- ACHENA School Accreditation & Substantive Change and Other Fees Schedule
- Checklist for ACHENA Eligibility Standards
- ACHENA Initial Application for Accreditation
- Directions for Submission of an Eligibility Packet
- ACHENA Policies and Procedures Manual
- ACHENA Self-Study Guide
- Components of Homeopathic Accreditation
- ACHENA Accreditation Glossary
ACHENA Standards and Competencies
Commonly held misbeliefs about accreditation in homeopathy education are numerous. ACHENA answers frequently asked questions about the process of accreditation and its role in the educational pathway to professional practice.
Interested students ask:
What is the current pathway for homeopathic education in preparation for professional practice in North America?
1) Research thoroughly, interview individual schools to locate and choose the school program that best fits your personal needs.
2) Decide whether or not to also prepare for eligibility to sit for the CCH certification exam, offered by the Council for Homeopathic Certification (CHC) by graduating from an ACHENA accredited school.
3) Join a national professional organization, such as the North American Society of Homeopaths (NASH), and/or your state/regional professional organization to bolster your foundational diploma(s) and/or certification in homeopathic education after attending school. The North American Society of Homeopaths (NASH) credentials professional members, for instance, who meet rigorous requirements for registration, in exchange for many benefits of interest to working professionals.
What is the benefit to a student of attending an accredited school?
School accreditation satisfies the concern, caveat emptor, buyer beware, for both students and parents looking for a career as a homeopathic practitioner. Many students of homeopathy have experienced the closing of the unaccredited school they were enrolled in before they had completed their course and clinical studies, causing needless costs of time and money to seek out other venues for completion. Attending an accredited school ensures financial protections to students should their program close unexpectedly. Schools may also hold a state/province-issued license with other legal protections for students or faculty.
Many educational delivery options are covered in ACHENA accredited schools. Schools are free to offer their own signature educational delivery systems such as classroom-based and/or a variety of distance learning settings.
What is the difference between designations granted by homeopathic organizations (i.e. CCH, RSHom(NA), DHANP, DHt)?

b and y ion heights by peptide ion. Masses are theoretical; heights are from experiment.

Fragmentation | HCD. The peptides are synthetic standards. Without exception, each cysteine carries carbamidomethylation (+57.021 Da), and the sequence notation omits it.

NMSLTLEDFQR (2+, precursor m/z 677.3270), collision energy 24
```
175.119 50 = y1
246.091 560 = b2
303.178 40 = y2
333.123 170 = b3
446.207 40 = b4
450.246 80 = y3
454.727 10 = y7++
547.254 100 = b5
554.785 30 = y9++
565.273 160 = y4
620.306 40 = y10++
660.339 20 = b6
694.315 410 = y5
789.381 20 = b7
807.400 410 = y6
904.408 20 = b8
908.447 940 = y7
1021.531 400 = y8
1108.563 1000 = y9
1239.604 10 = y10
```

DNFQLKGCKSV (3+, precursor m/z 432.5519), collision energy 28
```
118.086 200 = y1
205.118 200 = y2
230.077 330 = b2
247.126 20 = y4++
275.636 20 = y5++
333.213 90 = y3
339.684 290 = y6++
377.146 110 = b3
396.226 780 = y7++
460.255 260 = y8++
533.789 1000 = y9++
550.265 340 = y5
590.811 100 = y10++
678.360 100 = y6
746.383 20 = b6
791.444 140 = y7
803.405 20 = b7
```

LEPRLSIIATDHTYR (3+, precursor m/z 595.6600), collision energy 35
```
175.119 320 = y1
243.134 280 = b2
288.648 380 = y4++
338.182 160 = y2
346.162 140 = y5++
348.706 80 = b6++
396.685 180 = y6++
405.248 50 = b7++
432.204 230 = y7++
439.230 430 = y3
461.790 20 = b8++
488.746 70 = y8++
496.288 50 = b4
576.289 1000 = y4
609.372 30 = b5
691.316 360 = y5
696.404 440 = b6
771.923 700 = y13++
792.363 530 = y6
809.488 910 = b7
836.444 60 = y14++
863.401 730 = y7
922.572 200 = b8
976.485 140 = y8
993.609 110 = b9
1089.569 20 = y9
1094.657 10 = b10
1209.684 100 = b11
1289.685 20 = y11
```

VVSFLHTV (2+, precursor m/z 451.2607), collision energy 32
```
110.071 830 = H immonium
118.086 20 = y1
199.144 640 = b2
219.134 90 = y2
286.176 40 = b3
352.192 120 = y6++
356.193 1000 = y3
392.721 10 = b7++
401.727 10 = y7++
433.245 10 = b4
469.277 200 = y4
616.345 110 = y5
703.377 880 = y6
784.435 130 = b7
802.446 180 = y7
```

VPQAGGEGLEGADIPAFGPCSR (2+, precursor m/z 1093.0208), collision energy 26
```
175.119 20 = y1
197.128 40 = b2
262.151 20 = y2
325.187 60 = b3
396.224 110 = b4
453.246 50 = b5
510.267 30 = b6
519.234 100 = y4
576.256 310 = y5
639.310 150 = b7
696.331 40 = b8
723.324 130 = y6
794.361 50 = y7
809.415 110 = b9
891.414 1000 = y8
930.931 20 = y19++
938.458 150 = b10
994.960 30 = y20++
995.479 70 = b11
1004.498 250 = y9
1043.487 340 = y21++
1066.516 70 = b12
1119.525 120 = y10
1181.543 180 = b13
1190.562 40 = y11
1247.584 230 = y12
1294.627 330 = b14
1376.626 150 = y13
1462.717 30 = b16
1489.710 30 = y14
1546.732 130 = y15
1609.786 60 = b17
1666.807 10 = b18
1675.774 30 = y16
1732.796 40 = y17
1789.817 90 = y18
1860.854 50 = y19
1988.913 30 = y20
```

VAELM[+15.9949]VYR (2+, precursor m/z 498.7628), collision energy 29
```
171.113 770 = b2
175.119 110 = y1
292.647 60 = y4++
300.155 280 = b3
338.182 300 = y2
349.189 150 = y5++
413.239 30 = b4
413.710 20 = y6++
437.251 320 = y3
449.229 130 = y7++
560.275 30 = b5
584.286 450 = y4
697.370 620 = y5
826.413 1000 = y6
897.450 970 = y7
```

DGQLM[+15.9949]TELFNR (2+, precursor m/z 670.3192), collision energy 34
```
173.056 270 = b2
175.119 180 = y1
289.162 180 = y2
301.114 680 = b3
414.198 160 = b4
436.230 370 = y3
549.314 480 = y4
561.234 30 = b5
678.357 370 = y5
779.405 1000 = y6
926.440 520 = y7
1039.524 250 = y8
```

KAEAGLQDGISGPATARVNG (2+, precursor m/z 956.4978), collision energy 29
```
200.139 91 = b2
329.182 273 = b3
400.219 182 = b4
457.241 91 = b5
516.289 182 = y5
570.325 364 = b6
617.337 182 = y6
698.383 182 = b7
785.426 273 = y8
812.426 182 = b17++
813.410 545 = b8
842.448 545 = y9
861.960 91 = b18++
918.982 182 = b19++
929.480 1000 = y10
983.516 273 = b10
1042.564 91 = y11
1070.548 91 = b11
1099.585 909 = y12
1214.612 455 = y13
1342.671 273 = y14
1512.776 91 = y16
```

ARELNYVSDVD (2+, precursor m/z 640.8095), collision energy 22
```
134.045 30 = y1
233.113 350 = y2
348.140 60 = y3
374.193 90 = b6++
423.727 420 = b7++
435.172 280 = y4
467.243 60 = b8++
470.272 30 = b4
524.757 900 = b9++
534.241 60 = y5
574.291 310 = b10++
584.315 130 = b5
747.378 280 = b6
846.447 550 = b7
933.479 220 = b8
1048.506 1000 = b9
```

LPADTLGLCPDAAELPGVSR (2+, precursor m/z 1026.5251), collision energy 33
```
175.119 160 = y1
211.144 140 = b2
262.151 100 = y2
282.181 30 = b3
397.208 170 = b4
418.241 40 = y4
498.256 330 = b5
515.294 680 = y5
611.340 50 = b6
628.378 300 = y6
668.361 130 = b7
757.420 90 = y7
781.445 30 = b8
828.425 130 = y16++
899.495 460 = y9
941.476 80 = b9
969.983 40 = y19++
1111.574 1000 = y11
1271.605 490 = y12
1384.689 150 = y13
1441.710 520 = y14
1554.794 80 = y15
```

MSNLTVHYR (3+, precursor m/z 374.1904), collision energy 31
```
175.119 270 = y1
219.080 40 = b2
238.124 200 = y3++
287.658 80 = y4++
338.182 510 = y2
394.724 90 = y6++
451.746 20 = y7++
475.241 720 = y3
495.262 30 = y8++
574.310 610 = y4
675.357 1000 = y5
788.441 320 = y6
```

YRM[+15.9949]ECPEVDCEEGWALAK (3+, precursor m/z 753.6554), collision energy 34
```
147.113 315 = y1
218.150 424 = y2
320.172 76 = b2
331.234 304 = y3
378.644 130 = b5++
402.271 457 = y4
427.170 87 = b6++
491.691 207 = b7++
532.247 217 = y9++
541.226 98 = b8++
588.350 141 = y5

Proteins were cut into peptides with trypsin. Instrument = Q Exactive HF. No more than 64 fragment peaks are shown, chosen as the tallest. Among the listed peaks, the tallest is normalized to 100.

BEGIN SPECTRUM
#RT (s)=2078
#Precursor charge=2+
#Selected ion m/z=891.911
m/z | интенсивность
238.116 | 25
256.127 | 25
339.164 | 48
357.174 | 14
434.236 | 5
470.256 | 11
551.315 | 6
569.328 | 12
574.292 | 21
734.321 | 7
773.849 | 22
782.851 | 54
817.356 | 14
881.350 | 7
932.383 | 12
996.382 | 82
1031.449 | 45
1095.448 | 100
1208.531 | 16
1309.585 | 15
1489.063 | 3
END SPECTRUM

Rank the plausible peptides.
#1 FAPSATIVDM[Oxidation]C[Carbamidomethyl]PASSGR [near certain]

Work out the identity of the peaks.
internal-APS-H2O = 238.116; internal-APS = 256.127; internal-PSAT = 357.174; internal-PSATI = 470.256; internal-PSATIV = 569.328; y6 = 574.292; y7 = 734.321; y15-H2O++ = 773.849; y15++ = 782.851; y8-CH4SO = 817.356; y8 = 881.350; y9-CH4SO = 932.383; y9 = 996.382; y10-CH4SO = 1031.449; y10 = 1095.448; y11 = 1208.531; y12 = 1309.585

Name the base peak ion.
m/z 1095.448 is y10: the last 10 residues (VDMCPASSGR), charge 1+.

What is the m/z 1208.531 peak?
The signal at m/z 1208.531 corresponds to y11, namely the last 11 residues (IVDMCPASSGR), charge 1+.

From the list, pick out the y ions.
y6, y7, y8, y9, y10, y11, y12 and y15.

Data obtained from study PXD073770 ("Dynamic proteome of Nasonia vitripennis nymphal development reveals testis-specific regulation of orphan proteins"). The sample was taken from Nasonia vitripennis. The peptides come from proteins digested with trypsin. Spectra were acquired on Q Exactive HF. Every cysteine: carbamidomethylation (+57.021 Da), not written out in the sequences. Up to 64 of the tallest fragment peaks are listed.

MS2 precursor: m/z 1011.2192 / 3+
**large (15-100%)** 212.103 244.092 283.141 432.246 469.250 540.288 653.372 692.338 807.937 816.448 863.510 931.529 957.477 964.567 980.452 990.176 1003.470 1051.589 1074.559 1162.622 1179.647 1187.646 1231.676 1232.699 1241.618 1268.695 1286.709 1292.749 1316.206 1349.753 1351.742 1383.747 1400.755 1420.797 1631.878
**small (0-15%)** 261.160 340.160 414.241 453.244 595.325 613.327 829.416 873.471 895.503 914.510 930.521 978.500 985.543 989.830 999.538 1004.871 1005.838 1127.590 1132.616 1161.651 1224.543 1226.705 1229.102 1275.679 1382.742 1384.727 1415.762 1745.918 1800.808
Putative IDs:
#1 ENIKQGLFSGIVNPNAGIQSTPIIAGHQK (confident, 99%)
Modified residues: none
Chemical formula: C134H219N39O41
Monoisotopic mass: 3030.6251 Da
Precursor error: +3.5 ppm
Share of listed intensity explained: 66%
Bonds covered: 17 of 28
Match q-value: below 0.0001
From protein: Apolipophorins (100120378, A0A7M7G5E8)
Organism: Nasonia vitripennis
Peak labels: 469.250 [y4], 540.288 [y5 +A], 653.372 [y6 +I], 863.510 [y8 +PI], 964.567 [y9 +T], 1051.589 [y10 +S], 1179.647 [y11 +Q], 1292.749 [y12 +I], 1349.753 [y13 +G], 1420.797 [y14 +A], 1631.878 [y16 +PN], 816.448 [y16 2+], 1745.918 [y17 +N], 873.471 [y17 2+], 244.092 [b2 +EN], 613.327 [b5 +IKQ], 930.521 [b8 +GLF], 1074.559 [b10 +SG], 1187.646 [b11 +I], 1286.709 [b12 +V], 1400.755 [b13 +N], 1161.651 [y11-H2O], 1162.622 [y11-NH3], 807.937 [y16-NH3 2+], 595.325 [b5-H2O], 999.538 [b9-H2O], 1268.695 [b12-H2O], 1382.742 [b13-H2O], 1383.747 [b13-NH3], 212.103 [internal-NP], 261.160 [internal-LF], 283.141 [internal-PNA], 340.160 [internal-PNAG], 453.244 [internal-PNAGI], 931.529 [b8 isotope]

The following two organizations represent professional homeopaths, one naturopaths and one physicians:
- The Council on Homeopathic Certification, grants the CCH, Certification in Classical Homeopathy, to professional homeopaths. An accredited certification for applicants who meet eligibility requirements for examination in community established standards and competencies in homeopathic education and clinical training, with re-certification requirements.
- North American Society of Homeopaths grants the RSHom(NA), Registered with the Society of Homeopaths (North America), to professional homeopaths. A credential for professional homeopaths who meet eligibility requirements for member registrations, in exchange for many benefits of interest to working professionals.
- The Homeopathic Academy of Naturopathic Physicians, grants the DHANP, Diplomat of Homeopathic Academy of Naturopathic Physicians, to licensed naturopaths.
- The American Board of Homeotherapeutics, grants the DHt, Diplomat of Homeoptherapeutics, to licensed physicians.
Can I still become board certified in homeopathy if I attend an unaccredited school?
All students of homeopathy have a pathway to graduate from an accredited or candidate school/program and be eligible for Board Certification through the CHC. ACHENA accredited and candidate schools have the ability to accept transfer students and offer advanced placement for previous homeopathic training. This allows students the freedom to study homeopathy at any school they choose, then finish up their training at an accredited school and be eligible for CHC Board Certification. Contact ACHENA schools and programs directly to learn about their individual transfer and advanced placement policies and if you are a candidate for transfer or advanced placement.